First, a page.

Women on P.E.I. will have their own space in the Provincial Correctional Centre by 2021.
There is currently no space for female inmates to serve time in the jail in Summerside. In Charlottetown, female inmates are housed in men’s units.
The P.E.I. government has committed to building a new wing on the grounds of the Provincial Correctional Centre on Sleepy Hollow Road in Milton.
The $12.9 million needed for the construction was set aside in the province’s 2019-2024 five-year capital plan.
The new unit will have 22 cells, including four maximum-security cells, six medium-security, 12 minimum-security (with the potential for doubling up), three short-term lock-up cells and two medical cells.
The plans also include renovations to the kitchens and a secure drop-off port where staff can unload people inside, said Justice Minister Jordan Brown.
When the facility was built in 1979, a woman’s unit wasn’t included. But times have changed, and last year 99 women spent a total of 4,666 nights there. There is a handful of women in the facility at any given time, said Brown.
The rates of women’s incarceration have increased, and correction practices have evolved to include rehabilitation.
Brown said the staff is doing a great job with the limited space, adding, “Certainly there’s more that can be done if we are looking to follow best practices.”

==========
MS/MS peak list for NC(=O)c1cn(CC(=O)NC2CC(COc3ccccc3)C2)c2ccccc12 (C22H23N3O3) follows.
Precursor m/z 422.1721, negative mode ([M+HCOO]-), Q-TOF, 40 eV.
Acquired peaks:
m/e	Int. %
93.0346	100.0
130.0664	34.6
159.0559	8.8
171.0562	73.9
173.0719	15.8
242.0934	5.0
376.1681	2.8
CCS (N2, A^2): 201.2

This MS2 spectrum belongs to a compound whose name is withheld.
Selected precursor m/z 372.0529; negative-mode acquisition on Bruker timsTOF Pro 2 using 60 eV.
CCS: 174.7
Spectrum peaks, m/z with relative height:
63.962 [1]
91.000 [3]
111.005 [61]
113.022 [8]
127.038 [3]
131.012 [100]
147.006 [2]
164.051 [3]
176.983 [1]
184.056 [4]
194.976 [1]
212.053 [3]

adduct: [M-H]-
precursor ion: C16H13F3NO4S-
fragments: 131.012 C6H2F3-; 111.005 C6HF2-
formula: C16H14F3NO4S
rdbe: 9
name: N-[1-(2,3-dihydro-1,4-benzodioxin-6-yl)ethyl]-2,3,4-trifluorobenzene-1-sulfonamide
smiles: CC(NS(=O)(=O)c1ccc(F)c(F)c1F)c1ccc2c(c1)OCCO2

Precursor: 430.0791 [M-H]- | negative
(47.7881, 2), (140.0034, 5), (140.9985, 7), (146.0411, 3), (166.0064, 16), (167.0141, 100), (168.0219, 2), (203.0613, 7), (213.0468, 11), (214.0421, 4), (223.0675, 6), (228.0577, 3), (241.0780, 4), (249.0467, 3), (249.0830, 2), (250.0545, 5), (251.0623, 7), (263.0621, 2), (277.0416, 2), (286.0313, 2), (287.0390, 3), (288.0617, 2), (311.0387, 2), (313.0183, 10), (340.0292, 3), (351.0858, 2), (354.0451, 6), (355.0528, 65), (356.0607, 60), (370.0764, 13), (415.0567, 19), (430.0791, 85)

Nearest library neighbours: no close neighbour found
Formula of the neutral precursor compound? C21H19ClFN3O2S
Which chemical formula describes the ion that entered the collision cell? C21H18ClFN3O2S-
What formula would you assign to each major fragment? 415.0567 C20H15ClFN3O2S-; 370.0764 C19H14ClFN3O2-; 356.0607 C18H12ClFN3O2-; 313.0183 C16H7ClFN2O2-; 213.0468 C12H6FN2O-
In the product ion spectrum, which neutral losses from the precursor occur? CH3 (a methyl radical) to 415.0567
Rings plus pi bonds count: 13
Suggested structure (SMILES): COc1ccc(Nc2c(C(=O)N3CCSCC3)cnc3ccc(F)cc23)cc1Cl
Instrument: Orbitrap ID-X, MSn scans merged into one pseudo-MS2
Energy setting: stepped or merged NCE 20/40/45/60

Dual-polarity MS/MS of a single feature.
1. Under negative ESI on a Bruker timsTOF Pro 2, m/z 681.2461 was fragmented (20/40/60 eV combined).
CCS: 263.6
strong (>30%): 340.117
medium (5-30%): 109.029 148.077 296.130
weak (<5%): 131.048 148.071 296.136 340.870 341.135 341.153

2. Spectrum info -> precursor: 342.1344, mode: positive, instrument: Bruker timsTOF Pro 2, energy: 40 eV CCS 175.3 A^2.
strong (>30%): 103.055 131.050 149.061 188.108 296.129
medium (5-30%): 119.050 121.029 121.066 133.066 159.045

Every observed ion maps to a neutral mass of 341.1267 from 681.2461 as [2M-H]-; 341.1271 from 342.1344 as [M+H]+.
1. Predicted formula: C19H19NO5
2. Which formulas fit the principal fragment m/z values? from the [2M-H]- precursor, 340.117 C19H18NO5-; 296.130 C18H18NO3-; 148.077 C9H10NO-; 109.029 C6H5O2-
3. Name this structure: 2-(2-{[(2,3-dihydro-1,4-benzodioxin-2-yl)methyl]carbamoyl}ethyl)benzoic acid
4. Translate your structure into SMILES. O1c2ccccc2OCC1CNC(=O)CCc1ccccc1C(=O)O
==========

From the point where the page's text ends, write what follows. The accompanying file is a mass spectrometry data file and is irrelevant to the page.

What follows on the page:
There are a number of differences between men and women in the corrections system, Brown said. One that especially deserves attention is that many female inmates have regularly experienced trauma and violence.
“They would often need a multi-faceted approach for issues such as addiction, mental illness and trauma recovery,” he said. “Appropriate rehabilitation for female offenders will often help to reduce the generational cycle of crime.”
The Elizabeth Fry Society Saint John Chapter helps women in the justice system and works to prevent women from becoming criminalized.
“Two-thirds of the women who are right now incarcerated are mothers. A high proportion of those have the primary responsibility for their children,” said executive director Judy Murphy.
“So, if you think of the hardship for the women incarcerated and separated from their children, it will just (exacerbate) any challenges they may have around mental health.
“We’re not saying women shouldn’t be responsible for the crimes they committed, but we feel that if there is an intention for moving forward, making positive choices for themselves and their families, it’s going to happen much more readily with community support than in any institutions.”
- Judy Murphy
“We’re not saying women shouldn’t be responsible for the crimes they committed, but we feel that if there is an intention for moving forward, making positive choices for themselves and their families, it’s going to happen much more readily with community support than in any institutions,” said Murphy.
Brown’s department is working to provide a safe and healthy space for women to be in custody while offering the kinds of supports Murphy encourages.
However, with every area in the current facility in use, it’s hard to create a women’s-only space where inmates feel comfortable.
“It’s a lack of privacy,” said Brown. “Everybody’s stuck in together.”
The new wing will have dedicated areas for rehabilitation programming.
Proposals from contractors were due by April 12. Construction is scheduled to start in spring 2020, with a projected opening in June 2021.